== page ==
Christian Environmentalism in an Age of Bobos

Christian Environmentalism in an Age of Bobos

In his 2000 book Bobos in Paradise: The New Upper Class and How They Got There, New York Times columnist David Brooks coined the term bobos to describe the current cultural norm that embraces a duality of bohemian and bourgeois values.1 Not only is it an apt term for describing much of modern secular America, it’s also a helpful one for Christians facing the challenges of living in today’s America. Many of those challenges are obvious (e.g., the new spiritual pluralism and moral relativism), but others can be sneaky and subtle, sounding innocent while raising important spiritual issues.


Christian Stewardship v. Secular Environmentalism

An example is the Christian obligation to care for the environment. Scripture leaves little doubt that humans are to respect God’s created universe and care for nature. Stewardship is the very essence of God’s command that humans exercise “dominion over nature” (Genesis 1:28). Pope Francis’s second encyclical, Laudato Si’, stressed this obligation when he explained that he took his name from St. Francis of Assisi, known for his express humility toward nature.2

Yet, concerned Christians wonder if an unqualified reverence toward nature risks compromising the Christian commitment to humans. This issue reaches back to an essay published in 1967 by late UCLA history professor Lynn White Jr, where White blamed our ecological crisis on the command in Genesis 1:26 that humans are to “rule over” nature.3 White argued that Western civilizations, influenced by Christianity, felt they had a free pass to exploit nature for selfish human purposes. Clearly that is not what God intended, though it is arguable that some professed Christians read the Scripture that way. Of particular importance, White’s interpretation overlooked the Old Testament teaching that humans are to manage Earth’s resources not just for the benefit of humans but equally for the benefit of all life on Earth (Genesis 1:26-28; Numbers 35:33-34; Proverbs 12:10).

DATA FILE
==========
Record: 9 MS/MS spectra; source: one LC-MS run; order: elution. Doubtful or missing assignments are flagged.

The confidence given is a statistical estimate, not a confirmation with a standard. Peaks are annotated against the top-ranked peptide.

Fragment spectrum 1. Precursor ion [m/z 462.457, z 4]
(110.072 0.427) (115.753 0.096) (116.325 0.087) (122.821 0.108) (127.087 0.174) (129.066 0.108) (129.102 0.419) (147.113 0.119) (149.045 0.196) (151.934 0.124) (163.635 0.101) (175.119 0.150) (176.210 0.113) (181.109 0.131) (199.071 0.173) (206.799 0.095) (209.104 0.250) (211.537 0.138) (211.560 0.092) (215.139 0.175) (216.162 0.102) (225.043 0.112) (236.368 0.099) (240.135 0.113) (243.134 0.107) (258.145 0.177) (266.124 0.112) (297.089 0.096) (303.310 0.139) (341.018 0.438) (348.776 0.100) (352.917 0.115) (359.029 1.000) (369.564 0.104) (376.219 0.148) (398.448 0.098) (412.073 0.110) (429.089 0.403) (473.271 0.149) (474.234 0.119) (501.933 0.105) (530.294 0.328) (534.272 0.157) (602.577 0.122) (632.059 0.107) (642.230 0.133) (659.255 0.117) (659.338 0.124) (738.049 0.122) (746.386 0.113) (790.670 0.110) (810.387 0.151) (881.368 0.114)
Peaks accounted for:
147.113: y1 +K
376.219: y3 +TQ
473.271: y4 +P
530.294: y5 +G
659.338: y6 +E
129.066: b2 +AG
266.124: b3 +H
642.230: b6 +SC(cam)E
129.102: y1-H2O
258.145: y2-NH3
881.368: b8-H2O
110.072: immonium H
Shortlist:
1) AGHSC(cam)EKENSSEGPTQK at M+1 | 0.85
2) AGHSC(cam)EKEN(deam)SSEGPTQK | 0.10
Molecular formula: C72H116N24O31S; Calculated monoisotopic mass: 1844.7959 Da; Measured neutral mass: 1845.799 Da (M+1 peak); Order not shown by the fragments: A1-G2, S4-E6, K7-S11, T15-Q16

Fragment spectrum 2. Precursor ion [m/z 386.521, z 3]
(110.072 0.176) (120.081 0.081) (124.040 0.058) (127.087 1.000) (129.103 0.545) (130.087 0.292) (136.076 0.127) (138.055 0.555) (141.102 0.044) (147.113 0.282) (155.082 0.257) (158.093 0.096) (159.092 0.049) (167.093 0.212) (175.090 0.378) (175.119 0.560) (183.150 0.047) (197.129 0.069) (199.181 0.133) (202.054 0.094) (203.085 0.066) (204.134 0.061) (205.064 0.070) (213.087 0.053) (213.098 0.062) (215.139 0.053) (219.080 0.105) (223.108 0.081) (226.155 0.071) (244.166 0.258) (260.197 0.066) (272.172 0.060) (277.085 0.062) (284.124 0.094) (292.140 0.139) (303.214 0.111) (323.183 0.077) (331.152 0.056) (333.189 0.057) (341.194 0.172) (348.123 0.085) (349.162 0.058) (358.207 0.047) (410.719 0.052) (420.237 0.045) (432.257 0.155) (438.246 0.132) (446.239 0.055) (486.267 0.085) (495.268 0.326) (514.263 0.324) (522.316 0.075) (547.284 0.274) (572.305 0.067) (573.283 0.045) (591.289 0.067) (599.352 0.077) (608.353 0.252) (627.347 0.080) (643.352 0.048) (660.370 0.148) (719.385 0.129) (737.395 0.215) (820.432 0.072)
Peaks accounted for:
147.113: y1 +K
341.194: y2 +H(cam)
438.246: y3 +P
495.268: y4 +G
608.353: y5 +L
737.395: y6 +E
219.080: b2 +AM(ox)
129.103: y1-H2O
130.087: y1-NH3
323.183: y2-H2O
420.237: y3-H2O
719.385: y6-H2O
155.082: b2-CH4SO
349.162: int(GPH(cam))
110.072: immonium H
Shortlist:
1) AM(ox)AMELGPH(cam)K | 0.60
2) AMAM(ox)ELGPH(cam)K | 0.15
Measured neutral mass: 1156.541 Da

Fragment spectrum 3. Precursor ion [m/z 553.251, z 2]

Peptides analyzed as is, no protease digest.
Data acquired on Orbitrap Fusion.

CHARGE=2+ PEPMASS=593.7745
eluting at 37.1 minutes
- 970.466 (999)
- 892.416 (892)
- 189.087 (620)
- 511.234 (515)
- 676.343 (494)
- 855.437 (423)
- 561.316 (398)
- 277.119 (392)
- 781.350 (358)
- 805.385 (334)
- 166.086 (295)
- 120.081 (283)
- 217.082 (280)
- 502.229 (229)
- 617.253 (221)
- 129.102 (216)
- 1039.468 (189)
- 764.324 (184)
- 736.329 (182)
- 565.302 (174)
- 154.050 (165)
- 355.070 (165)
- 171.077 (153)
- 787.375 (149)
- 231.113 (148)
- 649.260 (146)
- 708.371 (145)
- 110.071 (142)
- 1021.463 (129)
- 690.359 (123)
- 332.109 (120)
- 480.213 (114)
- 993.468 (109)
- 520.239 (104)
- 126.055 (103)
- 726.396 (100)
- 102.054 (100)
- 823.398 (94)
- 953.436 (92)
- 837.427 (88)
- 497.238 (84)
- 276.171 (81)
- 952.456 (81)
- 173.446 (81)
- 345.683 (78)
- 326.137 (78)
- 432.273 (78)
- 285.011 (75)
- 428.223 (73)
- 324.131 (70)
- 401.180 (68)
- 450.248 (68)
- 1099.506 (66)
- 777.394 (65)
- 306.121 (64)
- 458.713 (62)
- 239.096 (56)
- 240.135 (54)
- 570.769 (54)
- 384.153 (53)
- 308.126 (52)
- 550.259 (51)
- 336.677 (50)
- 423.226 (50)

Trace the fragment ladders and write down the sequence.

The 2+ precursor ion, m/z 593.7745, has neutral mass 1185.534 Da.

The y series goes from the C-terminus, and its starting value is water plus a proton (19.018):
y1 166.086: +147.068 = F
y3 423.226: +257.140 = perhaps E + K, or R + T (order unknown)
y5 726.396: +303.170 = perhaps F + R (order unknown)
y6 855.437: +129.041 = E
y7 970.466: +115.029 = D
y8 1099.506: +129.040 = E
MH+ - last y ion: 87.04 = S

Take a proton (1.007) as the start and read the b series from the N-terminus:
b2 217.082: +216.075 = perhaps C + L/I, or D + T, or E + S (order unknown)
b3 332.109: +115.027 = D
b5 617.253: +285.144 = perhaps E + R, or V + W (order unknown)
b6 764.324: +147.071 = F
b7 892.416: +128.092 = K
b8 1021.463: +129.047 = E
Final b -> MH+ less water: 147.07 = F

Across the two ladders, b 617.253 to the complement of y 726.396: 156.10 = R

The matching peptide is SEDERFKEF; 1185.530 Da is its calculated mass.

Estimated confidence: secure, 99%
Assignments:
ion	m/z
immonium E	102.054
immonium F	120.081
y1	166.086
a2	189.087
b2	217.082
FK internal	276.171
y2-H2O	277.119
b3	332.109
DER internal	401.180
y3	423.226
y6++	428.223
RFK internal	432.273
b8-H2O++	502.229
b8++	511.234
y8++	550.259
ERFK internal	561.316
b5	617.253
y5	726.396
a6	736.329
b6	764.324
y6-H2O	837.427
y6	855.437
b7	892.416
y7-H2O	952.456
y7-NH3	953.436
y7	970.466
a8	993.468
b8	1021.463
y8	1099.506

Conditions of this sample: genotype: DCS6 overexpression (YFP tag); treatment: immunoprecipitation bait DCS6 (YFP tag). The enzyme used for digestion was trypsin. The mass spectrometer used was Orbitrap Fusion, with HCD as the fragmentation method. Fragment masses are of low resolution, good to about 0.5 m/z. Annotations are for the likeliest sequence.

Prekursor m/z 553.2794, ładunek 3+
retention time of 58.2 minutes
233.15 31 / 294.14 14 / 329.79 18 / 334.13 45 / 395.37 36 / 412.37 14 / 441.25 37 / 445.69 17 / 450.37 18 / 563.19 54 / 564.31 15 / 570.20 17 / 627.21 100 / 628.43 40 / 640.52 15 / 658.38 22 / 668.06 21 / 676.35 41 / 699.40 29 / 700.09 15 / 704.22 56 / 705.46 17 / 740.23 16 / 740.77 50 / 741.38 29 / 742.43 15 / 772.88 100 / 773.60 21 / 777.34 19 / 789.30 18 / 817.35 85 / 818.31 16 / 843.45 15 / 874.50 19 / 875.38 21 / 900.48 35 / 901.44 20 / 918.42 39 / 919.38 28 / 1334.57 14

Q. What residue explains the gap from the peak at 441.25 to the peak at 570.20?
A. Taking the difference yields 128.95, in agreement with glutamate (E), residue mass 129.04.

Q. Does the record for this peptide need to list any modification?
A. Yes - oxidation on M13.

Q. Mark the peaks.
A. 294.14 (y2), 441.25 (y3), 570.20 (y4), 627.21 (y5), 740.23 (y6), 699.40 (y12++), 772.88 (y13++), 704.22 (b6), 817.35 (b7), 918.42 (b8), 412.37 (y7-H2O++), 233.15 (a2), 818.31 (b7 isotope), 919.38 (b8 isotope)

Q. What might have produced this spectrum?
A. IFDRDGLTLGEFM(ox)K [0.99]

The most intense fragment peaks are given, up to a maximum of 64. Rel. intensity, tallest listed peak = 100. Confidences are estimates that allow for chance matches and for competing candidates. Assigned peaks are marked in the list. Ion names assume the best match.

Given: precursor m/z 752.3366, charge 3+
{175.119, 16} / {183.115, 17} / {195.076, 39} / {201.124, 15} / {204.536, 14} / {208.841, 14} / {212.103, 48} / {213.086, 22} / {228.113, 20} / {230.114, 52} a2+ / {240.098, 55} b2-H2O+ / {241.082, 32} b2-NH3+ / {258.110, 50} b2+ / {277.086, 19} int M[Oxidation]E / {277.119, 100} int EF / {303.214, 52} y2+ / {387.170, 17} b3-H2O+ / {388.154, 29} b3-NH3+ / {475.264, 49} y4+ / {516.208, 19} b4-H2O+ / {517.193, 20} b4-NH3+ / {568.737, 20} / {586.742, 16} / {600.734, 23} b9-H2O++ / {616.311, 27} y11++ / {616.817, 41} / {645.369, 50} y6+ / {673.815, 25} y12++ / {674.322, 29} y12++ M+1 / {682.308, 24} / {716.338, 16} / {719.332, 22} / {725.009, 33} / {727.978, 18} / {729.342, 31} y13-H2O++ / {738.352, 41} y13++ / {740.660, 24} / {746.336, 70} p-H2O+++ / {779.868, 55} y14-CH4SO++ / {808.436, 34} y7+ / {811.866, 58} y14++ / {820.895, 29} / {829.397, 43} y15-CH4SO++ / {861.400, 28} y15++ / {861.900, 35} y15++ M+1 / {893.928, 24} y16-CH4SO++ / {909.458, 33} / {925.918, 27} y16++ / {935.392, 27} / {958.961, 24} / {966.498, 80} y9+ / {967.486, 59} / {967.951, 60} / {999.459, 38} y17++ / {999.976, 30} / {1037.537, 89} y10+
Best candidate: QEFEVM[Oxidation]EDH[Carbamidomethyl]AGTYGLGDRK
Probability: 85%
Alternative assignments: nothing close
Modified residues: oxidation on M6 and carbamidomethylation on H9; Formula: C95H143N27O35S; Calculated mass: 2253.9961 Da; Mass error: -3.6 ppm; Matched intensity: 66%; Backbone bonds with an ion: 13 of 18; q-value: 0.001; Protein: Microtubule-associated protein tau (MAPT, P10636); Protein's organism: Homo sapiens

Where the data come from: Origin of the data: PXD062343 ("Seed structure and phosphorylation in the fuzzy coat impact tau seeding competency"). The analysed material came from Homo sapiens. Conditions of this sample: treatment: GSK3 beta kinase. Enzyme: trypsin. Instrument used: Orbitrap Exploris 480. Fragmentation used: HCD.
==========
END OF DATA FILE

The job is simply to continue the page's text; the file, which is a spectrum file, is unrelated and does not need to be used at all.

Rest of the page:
White believed environmentalism was spiritual. He urged humans to see themselves as part of nature and equal in value, not superior to it. Discerning Christians saw this as an implicit challenge to the notion that humans are special creations of God. In his Sermon on the Mount, Jesus illustrates vividly the biblical view of humanity: even as God values the birds of the air and the lilies of the field, Jesus concludes, “Are you not much more valuable than they?” (Matthew 6:26–31). Unlike any other species in creation, humans were created in the image of God (Genesis 1: 26).

White may not have gotten Scripture right, but he won the day. The rhetoric of equality with nature would find itself expressed in the manifestos of mainstream environmental groups, even being identified as a fundamental tenet of a “New Environmental Paradigm” where Christian “anthropocentrism” is regarded as hostile to nature.4 By the 1990s, surveys showed that 69% of Americans had accepted the idea that humans are equal to nature.5

While there is a romantic appeal to elevating nature in this way, the subtle risk is that it can divert attention away from human tragedies while exaggerating environmental problems to draw attention to them. The popular metaphor of “spaceship earth” captures the modern human condition best, where one-third of the inhabitants live in first class while two-thirds live in the hold of the ship. There, people suffer from inadequate health care, sanitation, clean water, nutrition, and shelter. If nature is elevated with a blind eye to these human needs it becomes a religion of its own, with a natural tendency to exaggerate environmental problems while robbing headlines and resources and imposing barriers to the economic growth and advances in industrialism required to serve those in the hold of spaceship earth.

Seeking Balance